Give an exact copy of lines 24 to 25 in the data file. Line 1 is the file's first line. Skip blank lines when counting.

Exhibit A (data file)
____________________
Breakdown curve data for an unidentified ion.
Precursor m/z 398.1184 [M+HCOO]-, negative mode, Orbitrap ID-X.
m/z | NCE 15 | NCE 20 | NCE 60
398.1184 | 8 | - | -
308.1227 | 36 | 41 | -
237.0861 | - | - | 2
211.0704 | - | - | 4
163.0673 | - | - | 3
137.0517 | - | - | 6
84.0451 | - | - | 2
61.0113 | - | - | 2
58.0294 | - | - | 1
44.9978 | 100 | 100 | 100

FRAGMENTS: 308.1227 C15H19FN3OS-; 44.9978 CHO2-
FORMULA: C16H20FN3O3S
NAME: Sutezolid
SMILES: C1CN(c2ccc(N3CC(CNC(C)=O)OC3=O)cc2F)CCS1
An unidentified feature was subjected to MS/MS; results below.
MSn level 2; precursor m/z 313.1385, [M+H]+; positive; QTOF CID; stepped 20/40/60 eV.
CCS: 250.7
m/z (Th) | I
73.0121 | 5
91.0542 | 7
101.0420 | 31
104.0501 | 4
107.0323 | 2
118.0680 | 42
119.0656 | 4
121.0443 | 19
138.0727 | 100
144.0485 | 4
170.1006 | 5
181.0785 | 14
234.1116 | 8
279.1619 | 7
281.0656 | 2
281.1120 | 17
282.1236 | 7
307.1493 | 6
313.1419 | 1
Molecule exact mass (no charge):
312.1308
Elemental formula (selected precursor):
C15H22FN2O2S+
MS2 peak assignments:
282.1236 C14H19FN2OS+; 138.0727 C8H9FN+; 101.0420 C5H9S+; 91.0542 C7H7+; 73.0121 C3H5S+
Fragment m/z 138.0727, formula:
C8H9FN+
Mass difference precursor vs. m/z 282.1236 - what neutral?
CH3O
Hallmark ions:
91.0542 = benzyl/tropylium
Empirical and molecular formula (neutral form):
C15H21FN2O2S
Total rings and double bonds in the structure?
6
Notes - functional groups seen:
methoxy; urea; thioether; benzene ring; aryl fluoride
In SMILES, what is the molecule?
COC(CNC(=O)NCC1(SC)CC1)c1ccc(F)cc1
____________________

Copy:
101.0420 | 31
104.0501 | 4